Plotting in the Woods: BANC AGM and event, September 2015

Plotting in the Woods: Revitalising conservation at the BANC annual event and AGM

Sitting around the fire pit at Young Wood

The BANC AGM and event sparked so many ideas that we want to hold a further event in 2016 to develop some of the ideas in more depth. If you are interested in helping us with this, please contact enquiries@banc.org.uk to register your interest.

BANC and ECOS have always fostered a community of people who want a space to share and discuss ideas and want to think outside the box of conservation. We have a history of holding our AGMs in interesting venues, and this year’s AGM and event (open to members and non-members alike) was no exception. The Neroche Woodlanders idyllic woodland site in Somerset, complete with musical installations, round house, fire pits and cooking shelter, allowed the thirty or so attendees (over half of whom were not members) to come together with the intention of ‘starting a conversation’ about three things:

  • Celebrating what the conservation sector has achieved
  • Reflecting on what we need to change as we move forwards with nature conservation
  • Ideals about the future of conservation, and of our society more broadly

Sharing ideas over a cup of tea, home-made cakes and a delicious vegetarian lunch allowed for ideas and opinions to be shared in a friendly environment where the focus was on opening up and looking to the positive aspects of conservation activities from all areas – from national and international policy down to individual people working in local habitats. Attendees came from around the UK, and included environmental activists, government policy makers, academics, staff from the Forestry Commission and the Wildlife Trusts, apprentice conservation rangers, representatives from charitable projects with homeless people and refugees, environmental consultants and more.

Over two discussion sessions, three big topics were discussed: Nature, food and the land; Nature, community and social justice; and Nature, policy and economics. These topics aimed to get us thinking broadly, with the intention of sparking ideas for ECOS, for events next year and for the role BANC should play in the future of the UK conservation sector.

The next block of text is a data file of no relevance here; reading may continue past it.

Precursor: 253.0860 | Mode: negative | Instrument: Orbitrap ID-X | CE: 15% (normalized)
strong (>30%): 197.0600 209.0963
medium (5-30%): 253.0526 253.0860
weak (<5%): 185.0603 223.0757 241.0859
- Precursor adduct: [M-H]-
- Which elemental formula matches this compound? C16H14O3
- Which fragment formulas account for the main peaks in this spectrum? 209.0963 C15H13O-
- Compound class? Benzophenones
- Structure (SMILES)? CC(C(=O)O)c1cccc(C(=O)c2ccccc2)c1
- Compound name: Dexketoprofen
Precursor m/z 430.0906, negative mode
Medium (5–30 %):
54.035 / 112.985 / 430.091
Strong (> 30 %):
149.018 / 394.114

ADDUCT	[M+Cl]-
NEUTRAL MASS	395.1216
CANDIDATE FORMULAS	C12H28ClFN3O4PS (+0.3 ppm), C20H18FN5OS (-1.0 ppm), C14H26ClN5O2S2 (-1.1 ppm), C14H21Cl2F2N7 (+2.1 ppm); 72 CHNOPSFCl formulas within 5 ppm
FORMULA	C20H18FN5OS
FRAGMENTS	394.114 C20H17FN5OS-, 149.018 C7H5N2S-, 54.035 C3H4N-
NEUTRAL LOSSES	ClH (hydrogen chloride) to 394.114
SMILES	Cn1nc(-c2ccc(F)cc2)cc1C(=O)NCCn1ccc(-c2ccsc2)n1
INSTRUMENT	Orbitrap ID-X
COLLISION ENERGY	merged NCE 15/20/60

Conservation successes

  • The professionalization of conservation – and its consequent recognition by others. If you are seen as amateur, then you are not considered as serious. Conservation is now mainstream
  • The conservation sector has done a lot to raise awareness of, and concern about, the environment and how we as a society interact with it. Environmental education and participation in environmental activities is increasingly popular, consumer awareness of the impacts of their decisions is greater than ever, novel and environmentally-oriented food production (e.g. organic and permaculture) is more widespread than ever. We should be proud of this achievement, but also recognise that there is more to be done.
  • Specifically, the creation of legislation targeting nature and co-existence with other land uses (e.g. in farmland) has been a huge success both nationally and internationally. A big part of this is also the creation of protected areas, particularly the SSSI network which plays an increasingly key role in maintaining areas of high-quality habitat as surrounding areas become degraded.
  • Public access to natural areas is greatly improved – e.g. national parks, long-distance foot path and cycle networks, Right to Roam and the CROW Act

What we should leave behind

Inside the Young Wood round house for a whole-group discussion